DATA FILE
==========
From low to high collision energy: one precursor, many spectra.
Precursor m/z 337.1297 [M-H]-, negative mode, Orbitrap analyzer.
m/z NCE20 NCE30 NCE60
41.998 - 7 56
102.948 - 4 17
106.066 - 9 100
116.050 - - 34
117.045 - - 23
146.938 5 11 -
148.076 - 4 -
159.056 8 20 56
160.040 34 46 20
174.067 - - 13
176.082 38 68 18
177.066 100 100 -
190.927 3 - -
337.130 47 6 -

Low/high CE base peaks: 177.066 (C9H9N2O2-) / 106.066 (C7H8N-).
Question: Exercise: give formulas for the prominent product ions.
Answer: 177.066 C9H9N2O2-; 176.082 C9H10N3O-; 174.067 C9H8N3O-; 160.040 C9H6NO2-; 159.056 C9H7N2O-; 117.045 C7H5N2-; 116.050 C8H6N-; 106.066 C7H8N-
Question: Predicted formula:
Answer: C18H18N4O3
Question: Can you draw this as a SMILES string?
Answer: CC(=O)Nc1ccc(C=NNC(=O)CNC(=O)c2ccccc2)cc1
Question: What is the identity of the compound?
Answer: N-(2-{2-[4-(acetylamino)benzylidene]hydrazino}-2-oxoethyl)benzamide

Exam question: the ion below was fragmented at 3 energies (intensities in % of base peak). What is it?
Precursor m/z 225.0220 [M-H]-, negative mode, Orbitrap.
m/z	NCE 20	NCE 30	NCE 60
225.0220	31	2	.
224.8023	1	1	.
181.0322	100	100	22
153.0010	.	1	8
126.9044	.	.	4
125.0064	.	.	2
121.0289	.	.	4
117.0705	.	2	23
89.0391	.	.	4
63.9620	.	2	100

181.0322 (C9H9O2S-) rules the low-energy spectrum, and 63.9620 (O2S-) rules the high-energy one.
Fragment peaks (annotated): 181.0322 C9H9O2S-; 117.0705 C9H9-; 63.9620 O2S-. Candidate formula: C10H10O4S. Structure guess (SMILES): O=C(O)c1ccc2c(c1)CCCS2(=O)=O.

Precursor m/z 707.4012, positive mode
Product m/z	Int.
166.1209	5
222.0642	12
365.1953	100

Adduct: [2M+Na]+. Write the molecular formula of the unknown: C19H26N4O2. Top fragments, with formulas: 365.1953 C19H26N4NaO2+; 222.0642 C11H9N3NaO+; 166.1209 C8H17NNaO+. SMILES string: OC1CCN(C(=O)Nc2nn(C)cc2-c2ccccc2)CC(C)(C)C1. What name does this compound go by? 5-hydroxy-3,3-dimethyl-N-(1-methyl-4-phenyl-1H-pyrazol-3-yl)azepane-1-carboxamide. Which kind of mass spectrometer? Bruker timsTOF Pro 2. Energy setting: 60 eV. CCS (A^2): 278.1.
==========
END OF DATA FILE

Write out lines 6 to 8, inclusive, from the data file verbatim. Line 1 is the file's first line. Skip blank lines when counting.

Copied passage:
106.066 - 9 100
116.050 - - 34
117.045 - - 23